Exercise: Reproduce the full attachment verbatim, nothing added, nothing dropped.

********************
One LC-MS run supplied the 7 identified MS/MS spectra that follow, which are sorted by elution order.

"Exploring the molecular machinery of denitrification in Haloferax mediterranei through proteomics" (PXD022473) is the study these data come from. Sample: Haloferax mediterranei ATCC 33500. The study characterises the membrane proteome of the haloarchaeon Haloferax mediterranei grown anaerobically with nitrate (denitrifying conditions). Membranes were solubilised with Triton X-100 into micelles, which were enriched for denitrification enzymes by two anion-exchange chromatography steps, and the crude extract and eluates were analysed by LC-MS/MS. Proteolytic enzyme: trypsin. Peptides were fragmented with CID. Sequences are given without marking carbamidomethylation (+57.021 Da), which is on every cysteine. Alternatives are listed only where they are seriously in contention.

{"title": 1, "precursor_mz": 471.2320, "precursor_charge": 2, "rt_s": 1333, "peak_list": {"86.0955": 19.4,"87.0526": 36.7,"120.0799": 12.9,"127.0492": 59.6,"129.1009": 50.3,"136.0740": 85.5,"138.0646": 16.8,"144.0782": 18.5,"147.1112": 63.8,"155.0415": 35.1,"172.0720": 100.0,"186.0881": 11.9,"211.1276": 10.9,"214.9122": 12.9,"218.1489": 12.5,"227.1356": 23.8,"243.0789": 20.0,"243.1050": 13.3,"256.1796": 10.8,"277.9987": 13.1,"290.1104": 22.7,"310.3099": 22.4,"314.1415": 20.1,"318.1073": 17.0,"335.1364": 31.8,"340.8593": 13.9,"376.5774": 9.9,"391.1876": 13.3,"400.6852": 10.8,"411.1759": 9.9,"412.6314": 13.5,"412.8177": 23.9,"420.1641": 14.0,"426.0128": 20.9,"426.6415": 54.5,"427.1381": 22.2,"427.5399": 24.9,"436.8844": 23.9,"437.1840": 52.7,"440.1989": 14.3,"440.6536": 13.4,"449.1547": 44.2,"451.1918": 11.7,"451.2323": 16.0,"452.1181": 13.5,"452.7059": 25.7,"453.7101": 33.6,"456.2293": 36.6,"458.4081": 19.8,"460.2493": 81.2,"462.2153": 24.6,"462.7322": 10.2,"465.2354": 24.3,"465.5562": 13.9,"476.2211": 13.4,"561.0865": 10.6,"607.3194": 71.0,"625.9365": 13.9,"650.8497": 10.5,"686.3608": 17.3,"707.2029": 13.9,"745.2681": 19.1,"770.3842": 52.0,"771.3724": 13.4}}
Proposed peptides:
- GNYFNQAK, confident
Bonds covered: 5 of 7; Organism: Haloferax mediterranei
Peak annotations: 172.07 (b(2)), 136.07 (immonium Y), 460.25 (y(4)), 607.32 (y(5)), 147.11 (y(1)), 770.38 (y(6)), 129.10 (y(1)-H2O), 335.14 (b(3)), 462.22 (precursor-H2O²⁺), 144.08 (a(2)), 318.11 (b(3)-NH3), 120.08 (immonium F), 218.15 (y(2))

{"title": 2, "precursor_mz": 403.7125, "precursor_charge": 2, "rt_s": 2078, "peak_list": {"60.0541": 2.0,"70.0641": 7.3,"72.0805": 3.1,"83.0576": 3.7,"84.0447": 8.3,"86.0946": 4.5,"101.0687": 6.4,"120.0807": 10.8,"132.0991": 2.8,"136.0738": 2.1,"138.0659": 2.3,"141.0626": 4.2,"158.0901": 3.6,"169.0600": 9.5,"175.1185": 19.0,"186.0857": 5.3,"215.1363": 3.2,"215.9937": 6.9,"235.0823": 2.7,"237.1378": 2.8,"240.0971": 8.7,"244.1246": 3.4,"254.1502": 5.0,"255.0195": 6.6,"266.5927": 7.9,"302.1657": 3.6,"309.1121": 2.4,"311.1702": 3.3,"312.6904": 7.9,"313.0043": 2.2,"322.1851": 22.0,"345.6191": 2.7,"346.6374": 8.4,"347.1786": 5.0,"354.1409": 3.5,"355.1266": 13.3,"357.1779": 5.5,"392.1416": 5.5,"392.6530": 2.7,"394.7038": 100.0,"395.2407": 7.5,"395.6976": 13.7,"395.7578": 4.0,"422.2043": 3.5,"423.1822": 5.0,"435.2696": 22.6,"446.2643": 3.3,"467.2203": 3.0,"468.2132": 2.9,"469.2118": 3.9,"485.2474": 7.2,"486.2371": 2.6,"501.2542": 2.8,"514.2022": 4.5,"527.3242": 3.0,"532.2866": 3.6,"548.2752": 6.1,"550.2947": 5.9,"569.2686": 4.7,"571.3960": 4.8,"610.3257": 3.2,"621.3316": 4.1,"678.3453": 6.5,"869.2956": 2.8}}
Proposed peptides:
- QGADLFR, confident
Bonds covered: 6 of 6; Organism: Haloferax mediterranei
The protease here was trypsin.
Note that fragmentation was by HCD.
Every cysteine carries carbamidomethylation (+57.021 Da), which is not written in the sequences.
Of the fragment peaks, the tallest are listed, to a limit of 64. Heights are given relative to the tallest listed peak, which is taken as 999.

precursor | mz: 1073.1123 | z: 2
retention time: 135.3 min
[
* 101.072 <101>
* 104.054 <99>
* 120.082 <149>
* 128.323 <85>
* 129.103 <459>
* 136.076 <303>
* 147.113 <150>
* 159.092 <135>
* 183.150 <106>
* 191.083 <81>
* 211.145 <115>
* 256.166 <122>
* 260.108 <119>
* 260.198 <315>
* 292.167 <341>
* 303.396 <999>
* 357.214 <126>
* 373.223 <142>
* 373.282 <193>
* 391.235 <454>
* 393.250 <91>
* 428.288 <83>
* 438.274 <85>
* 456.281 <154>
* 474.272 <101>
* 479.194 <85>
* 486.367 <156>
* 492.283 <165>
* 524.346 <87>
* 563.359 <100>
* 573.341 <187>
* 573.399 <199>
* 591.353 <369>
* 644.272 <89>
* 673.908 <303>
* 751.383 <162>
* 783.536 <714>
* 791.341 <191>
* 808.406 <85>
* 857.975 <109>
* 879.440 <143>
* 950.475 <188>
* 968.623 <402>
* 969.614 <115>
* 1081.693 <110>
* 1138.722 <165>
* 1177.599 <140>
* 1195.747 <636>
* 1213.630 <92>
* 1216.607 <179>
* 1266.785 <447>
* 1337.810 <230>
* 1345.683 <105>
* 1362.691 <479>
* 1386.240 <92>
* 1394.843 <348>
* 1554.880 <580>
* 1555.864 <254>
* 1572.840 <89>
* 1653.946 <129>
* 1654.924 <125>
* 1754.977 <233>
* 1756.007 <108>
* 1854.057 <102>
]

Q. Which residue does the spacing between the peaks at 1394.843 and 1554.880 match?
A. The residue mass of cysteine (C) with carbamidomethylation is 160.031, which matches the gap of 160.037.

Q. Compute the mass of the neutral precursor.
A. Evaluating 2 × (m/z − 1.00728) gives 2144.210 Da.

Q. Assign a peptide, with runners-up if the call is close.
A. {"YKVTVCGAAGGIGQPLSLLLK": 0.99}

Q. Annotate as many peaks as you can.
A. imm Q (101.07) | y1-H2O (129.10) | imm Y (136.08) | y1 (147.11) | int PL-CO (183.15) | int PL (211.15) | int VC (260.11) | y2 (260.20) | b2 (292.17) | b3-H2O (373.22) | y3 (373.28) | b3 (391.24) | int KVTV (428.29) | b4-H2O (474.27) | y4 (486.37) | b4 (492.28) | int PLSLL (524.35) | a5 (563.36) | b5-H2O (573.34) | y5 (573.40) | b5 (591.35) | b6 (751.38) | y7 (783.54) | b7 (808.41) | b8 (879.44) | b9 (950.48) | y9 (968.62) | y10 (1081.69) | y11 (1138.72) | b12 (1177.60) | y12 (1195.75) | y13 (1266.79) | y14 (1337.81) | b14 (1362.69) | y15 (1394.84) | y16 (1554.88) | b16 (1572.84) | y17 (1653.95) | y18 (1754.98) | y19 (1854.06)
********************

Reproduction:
One LC-MS run supplied the 7 identified MS/MS spectra that follow, which are sorted by elution order.

"Exploring the molecular machinery of denitrification in Haloferax mediterranei through proteomics" (PXD022473) is the study these data come from. Sample: Haloferax mediterranei ATCC 33500. The study characterises the membrane proteome of the haloarchaeon Haloferax mediterranei grown anaerobically with nitrate (denitrifying conditions). Membranes were solubilised with Triton X-100 into micelles, which were enriched for denitrification enzymes by two anion-exchange chromatography steps, and the crude extract and eluates were analysed by LC-MS/MS. Proteolytic enzyme: trypsin. Peptides were fragmented with CID. Sequences are given without marking carbamidomethylation (+57.021 Da), which is on every cysteine. Alternatives are listed only where they are seriously in contention.

{"title": 1, "precursor_mz": 471.2320, "precursor_charge": 2, "rt_s": 1333, "peak_list": {"86.0955": 19.4,"87.0526": 36.7,"120.0799": 12.9,"127.0492": 59.6,"129.1009": 50.3,"136.0740": 85.5,"138.0646": 16.8,"144.0782": 18.5,"147.1112": 63.8,"155.0415": 35.1,"172.0720": 100.0,"186.0881": 11.9,"211.1276": 10.9,"214.9122": 12.9,"218.1489": 12.5,"227.1356": 23.8,"243.0789": 20.0,"243.1050": 13.3,"256.1796": 10.8,"277.9987": 13.1,"290.1104": 22.7,"310.3099": 22.4,"314.1415": 20.1,"318.1073": 17.0,"335.1364": 31.8,"340.8593": 13.9,"376.5774": 9.9,"391.1876": 13.3,"400.6852": 10.8,"411.1759": 9.9,"412.6314": 13.5,"412.8177": 23.9,"420.1641": 14.0,"426.0128": 20.9,"426.6415": 54.5,"427.1381": 22.2,"427.5399": 24.9,"436.8844": 23.9,"437.1840": 52.7,"440.1989": 14.3,"440.6536": 13.4,"449.1547": 44.2,"451.1918": 11.7,"451.2323": 16.0,"452.1181": 13.5,"452.7059": 25.7,"453.7101": 33.6,"456.2293": 36.6,"458.4081": 19.8,"460.2493": 81.2,"462.2153": 24.6,"462.7322": 10.2,"465.2354": 24.3,"465.5562": 13.9,"476.2211": 13.4,"561.0865": 10.6,"607.3194": 71.0,"625.9365": 13.9,"650.8497": 10.5,"686.3608": 17.3,"707.2029": 13.9,"745.2681": 19.1,"770.3842": 52.0,"771.3724": 13.4}}
Proposed peptides:
- GNYFNQAK, confident
Bonds covered: 5 of 7; Organism: Haloferax mediterranei
Peak annotations: 172.07 (b(2)), 136.07 (immonium Y), 460.25 (y(4)), 607.32 (y(5)), 147.11 (y(1)), 770.38 (y(6)), 129.10 (y(1)-H2O), 335.14 (b(3)), 462.22 (precursor-H2O²⁺), 144.08 (a(2)), 318.11 (b(3)-NH3), 120.08 (immonium F), 218.15 (y(2))

{"title": 2, "precursor_mz": 403.7125, "precursor_charge": 2, "rt_s": 2078, "peak_list": {"60.0541": 2.0,"70.0641": 7.3,"72.0805": 3.1,"83.0576": 3.7,"84.0447": 8.3,"86.0946": 4.5,"101.0687": 6.4,"120.0807": 10.8,"132.0991": 2.8,"136.0738": 2.1,"138.0659": 2.3,"141.0626": 4.2,"158.0901": 3.6,"169.0600": 9.5,"175.1185": 19.0,"186.0857": 5.3,"215.1363": 3.2,"215.9937": 6.9,"235.0823": 2.7,"237.1378": 2.8,"240.0971": 8.7,"244.1246": 3.4,"254.1502": 5.0,"255.0195": 6.6,"266.5927": 7.9,"302.1657": 3.6,"309.1121": 2.4,"311.1702": 3.3,"312.6904": 7.9,"313.0043": 2.2,"322.1851": 22.0,"345.6191": 2.7,"346.6374": 8.4,"347.1786": 5.0,"354.1409": 3.5,"355.1266": 13.3,"357.1779": 5.5,"392.1416": 5.5,"392.6530": 2.7,"394.7038": 100.0,"395.2407": 7.5,"395.6976": 13.7,"395.7578": 4.0,"422.2043": 3.5,"423.1822": 5.0,"435.2696": 22.6,"446.2643": 3.3,"467.2203": 3.0,"468.2132": 2.9,"469.2118": 3.9,"485.2474": 7.2,"486.2371": 2.6,"501.2542": 2.8,"514.2022": 4.5,"527.3242": 3.0,"532.2866": 3.6,"548.2752": 6.1,"550.2947": 5.9,"569.2686": 4.7,"571.3960": 4.8,"610.3257": 3.2,"621.3316": 4.1,"678.3453": 6.5,"869.2956": 2.8}}
Proposed peptides:
- QGADLFR, confident
Bonds covered: 6 of 6; Organism: Haloferax mediterranei
The protease here was trypsin.
Note that fragmentation was by HCD.
Every cysteine carries carbamidomethylation (+57.021 Da), which is not written in the sequences.
Of the fragment peaks, the tallest are listed, to a limit of 64. Heights are given relative to the tallest listed peak, which is taken as 999.

precursor | mz: 1073.1123 | z: 2
retention time: 135.3 min
[
* 101.072 <101>
* 104.054 <99>
* 120.082 <149>
* 128.323 <85>
* 129.103 <459>
* 136.076 <303>
* 147.113 <150>
* 159.092 <135>
* 183.150 <106>
* 191.083 <81>
* 211.145 <115>
* 256.166 <122>
* 260.108 <119>
* 260.198 <315>
* 292.167 <341>
* 303.396 <999>
* 357.214 <126>
* 373.223 <142>
* 373.282 <193>
* 391.235 <454>
* 393.250 <91>
* 428.288 <83>
* 438.274 <85>
* 456.281 <154>
* 474.272 <101>
* 479.194 <85>
* 486.367 <156>
* 492.283 <165>
* 524.346 <87>
* 563.359 <100>
* 573.341 <187>
* 573.399 <199>
* 591.353 <369>
* 644.272 <89>
* 673.908 <303>
* 751.383 <162>
* 783.536 <714>
* 791.341 <191>
* 808.406 <85>
* 857.975 <109>
* 879.440 <143>
* 950.475 <188>
* 968.623 <402>
* 969.614 <115>
* 1081.693 <110>
* 1138.722 <165>
* 1177.599 <140>
* 1195.747 <636>
* 1213.630 <92>
* 1216.607 <179>
* 1266.785 <447>
* 1337.810 <230>
* 1345.683 <105>
* 1362.691 <479>
* 1386.240 <92>
* 1394.843 <348>
* 1554.880 <580>
* 1555.864 <254>
* 1572.840 <89>
* 1653.946 <129>
* 1654.924 <125>
* 1754.977 <233>
* 1756.007 <108>
* 1854.057 <102>
]

Q. Which residue does the spacing between the peaks at 1394.843 and 1554.880 match?
A. The residue mass of cysteine (C) with carbamidomethylation is 160.031, which matches the gap of 160.037.

Q. Compute the mass of the neutral precursor.
A. Evaluating 2 × (m/z − 1.00728) gives 2144.210 Da.

Q. Assign a peptide, with runners-up if the call is close.
A. {"YKVTVCGAAGGIGQPLSLLLK": 0.99}

Q. Annotate as many peaks as you can.
A. imm Q (101.07) | y1-H2O (129.10) | imm Y (136.08) | y1 (147.11) | int PL-CO (183.15) | int PL (211.15) | int VC (260.11) | y2 (260.20) | b2 (292.17) | b3-H2O (373.22) | y3 (373.28) | b3 (391.24) | int KVTV (428.29) | b4-H2O (474.27) | y4 (486.37) | b4 (492.28) | int PLSLL (524.35) | a5 (563.36) | b5-H2O (573.34) | y5 (573.40) | b5 (591.35) | b6 (751.38) | y7 (783.54) | b7 (808.41) | b8 (879.44) | b9 (950.48) | y9 (968.62) | y10 (1081.69) | y11 (1138.72) | b12 (1177.60) | y12 (1195.75) | y13 (1266.79) | y14 (1337.81) | b14 (1362.69) | y15 (1394.84) | y16 (1554.88) | b16 (1572.84) | y17 (1653.95) | y18 (1754.98) | y19 (1854.06)